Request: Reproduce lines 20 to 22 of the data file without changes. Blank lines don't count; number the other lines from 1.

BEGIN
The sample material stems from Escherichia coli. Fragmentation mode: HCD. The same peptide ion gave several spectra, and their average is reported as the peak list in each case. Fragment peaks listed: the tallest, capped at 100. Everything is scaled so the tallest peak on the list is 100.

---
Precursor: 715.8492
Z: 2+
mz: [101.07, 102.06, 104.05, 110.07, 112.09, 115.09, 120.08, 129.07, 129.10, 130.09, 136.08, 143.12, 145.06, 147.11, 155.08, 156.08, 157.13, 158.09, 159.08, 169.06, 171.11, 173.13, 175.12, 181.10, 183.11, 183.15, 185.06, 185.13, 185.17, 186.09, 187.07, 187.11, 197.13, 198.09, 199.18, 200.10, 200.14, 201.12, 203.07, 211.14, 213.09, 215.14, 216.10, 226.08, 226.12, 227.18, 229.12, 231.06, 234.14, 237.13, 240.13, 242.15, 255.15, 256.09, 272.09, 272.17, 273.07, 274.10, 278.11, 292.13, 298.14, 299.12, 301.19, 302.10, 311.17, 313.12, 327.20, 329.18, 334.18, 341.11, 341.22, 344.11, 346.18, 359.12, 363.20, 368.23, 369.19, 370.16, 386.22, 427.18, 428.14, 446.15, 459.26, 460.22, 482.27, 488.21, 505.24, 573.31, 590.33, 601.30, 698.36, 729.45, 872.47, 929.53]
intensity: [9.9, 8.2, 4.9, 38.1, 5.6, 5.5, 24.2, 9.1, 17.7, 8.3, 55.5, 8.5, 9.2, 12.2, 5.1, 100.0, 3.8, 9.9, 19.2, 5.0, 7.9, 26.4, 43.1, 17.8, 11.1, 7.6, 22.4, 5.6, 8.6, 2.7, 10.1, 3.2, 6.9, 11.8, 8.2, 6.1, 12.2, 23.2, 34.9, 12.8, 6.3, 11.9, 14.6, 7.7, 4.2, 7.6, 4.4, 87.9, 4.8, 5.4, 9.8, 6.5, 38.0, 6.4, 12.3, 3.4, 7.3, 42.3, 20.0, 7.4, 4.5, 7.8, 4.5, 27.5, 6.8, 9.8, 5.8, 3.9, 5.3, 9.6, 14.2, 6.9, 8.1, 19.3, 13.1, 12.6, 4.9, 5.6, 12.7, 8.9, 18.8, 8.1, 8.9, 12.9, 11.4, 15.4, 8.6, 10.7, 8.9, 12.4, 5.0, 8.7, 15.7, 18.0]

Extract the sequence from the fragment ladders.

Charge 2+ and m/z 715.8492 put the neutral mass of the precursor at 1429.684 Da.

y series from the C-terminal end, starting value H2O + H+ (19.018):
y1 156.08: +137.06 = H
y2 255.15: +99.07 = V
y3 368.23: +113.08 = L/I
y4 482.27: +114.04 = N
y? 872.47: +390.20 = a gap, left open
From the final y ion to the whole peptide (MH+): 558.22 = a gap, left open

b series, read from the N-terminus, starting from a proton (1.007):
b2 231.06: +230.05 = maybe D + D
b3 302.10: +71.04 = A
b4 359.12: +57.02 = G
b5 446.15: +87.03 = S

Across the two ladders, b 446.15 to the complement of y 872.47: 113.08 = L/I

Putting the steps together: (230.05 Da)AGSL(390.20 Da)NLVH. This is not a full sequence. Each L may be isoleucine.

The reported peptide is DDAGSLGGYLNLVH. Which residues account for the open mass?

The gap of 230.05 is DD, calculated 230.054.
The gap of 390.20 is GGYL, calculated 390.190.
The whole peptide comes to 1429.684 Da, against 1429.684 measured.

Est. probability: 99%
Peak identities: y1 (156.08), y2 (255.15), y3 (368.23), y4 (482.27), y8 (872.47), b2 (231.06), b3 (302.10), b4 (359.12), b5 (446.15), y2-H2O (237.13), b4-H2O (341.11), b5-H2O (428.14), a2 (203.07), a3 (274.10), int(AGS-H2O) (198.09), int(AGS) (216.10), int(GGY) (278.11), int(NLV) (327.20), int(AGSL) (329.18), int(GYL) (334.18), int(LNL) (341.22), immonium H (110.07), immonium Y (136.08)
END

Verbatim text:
b5 446.15: +87.03 = S

Across the two ladders, b 446.15 to the complement of y 872.47: 113.08 = L/I

Putting the steps together: (230.05 Da)AGSL(390.20 Da)NLVH. This is not a full sequence. Each L may be isoleucine.